by BK Munn
Political cartoonist Blaine MacDonald died February 6 in Hamilton. The colourful MacDonald, who signed his work “Blaine”, was the cartoonist for The Hamilton Spectator for 30 years until his retirement in 1993.
Born and raised in Glace Bay, Nova Scotia, Blaine dropped out of art school and drew his first cartoons for The Cape Breton Post where he worked for several years. In 1961 he moved west and landed a temporary gig filling in for Globe and Mail cartoonist Jim Reidford before being hired at The Hamilton Spectator, where he remained for his entire professional career. It was at the Spec where Blaine built a large local and international following, churning out cartoons on all subjects during the years of Diefenbaker, Pearson, Trudeau, Kennedy and Nixon.
In 1963 Blaine was reportedly the Grand Prize winner at the first Salon de Caricature in Montreal. His work was syndicated internationally and he published two collections of his cartoons, winning the National Newspaper Award, Canada’s highest award for political cartooning, in 1974 and 1982. In 1969 he won the coveted Award for Editorial Cartooning from the National Cartoonist Society in the U.S. His work also appeared in high-profile U.S. magazines like Time and Playboy. Most recently, Blaine was honoured at the 2011 convention of the Canadian Editorial Cartoonists.
As Peter Desbarats and Terry Mosher noted in their book The Hecklers, Blaine was “a master of brush technique.” His cartoons, falling somewhere between Duncan MacPherson and Jack Davis in style, are a mass of thick and thin brush strokes. The faces of his caricatures have a layered, oatmeal-like quality, enhanced by an arsenal of textural details, ranging from folds to cross-hatching to a fascination with wood grains.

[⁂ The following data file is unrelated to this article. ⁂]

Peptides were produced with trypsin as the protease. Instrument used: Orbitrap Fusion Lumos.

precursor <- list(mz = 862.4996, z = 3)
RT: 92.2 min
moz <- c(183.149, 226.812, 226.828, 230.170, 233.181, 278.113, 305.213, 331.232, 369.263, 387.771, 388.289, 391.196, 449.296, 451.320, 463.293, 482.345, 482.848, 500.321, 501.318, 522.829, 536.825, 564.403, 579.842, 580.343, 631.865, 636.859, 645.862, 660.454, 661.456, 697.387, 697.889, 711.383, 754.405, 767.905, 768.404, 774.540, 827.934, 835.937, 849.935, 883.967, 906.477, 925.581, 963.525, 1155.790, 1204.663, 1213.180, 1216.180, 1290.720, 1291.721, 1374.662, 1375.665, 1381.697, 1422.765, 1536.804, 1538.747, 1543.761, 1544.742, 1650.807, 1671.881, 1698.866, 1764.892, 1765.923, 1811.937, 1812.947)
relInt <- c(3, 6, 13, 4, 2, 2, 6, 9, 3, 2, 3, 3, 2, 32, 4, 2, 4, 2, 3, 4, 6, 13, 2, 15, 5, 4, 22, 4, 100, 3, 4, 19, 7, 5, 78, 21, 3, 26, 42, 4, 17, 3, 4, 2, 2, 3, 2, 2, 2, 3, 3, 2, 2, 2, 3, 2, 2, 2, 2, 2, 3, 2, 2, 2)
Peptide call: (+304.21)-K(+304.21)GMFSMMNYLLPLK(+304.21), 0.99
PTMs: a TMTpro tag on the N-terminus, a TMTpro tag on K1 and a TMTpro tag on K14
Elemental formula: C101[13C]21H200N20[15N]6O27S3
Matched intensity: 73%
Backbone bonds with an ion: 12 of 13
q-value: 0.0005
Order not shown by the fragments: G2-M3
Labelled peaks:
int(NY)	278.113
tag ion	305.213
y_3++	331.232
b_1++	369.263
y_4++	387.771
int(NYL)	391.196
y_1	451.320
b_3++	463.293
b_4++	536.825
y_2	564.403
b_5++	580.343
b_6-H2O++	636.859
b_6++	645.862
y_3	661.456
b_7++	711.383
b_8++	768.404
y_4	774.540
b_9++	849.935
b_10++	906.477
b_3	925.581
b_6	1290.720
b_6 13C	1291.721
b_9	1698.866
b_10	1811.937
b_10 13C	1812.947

Blaine also won many accolades from his peers and from the political figures he lampooned. He was a friend to the young Sheila Copps in her journalism days and a mentor figure to The Spectator’s current cartoonist, Graeme MacKay.
In his personal life, Blaine cultivated a wild appearance, with a fondness for colourful apparel, cars, and motorcycles. He was a black belt in karate and a guitarist/songwriter who reportedly recorded with Canadian singing icon Anne Murray.
In recent years, Blaine had suffered a stroke and undergone heart surgery, with the resulting partial paralysis giving him trouble speaking and breathing. A resident of the Macassa Lodge retirement home, Blaine was taken to Juravinski Hospital after watching the Superbowl, where he is said to have died peacefully with his family at his side. Blaine is survived by his second wife Ildiko Horvath, a son and daughter, and four grandchildren. A funeral service was held February 10th.